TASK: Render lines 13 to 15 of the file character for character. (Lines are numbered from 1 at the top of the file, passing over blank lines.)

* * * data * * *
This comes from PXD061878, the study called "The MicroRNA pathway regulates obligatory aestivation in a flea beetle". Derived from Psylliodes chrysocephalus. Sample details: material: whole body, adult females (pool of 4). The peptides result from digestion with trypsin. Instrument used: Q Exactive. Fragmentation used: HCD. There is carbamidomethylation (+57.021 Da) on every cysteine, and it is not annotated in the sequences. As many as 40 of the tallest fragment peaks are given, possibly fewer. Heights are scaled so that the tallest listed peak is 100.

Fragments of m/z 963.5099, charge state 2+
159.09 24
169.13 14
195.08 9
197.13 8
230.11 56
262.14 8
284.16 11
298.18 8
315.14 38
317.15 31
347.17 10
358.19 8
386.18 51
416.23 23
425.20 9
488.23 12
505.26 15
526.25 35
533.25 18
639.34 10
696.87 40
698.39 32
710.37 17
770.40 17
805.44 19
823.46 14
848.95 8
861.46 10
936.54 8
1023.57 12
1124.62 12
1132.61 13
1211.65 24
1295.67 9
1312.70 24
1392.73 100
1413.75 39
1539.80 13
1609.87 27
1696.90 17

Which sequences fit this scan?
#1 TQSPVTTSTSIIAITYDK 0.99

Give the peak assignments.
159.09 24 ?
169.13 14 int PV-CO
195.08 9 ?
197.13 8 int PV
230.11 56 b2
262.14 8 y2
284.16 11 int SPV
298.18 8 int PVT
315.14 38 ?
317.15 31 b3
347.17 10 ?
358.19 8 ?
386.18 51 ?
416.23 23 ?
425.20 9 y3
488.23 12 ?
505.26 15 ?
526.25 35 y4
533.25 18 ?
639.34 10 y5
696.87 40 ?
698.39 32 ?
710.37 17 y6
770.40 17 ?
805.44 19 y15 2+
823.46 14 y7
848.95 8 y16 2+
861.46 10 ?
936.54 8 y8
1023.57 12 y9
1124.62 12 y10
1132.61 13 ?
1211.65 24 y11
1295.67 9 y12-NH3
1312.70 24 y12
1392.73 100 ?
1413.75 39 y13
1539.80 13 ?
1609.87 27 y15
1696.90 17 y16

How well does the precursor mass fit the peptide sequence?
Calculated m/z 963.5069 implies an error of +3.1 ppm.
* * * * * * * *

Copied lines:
347.17 10
358.19 8
386.18 51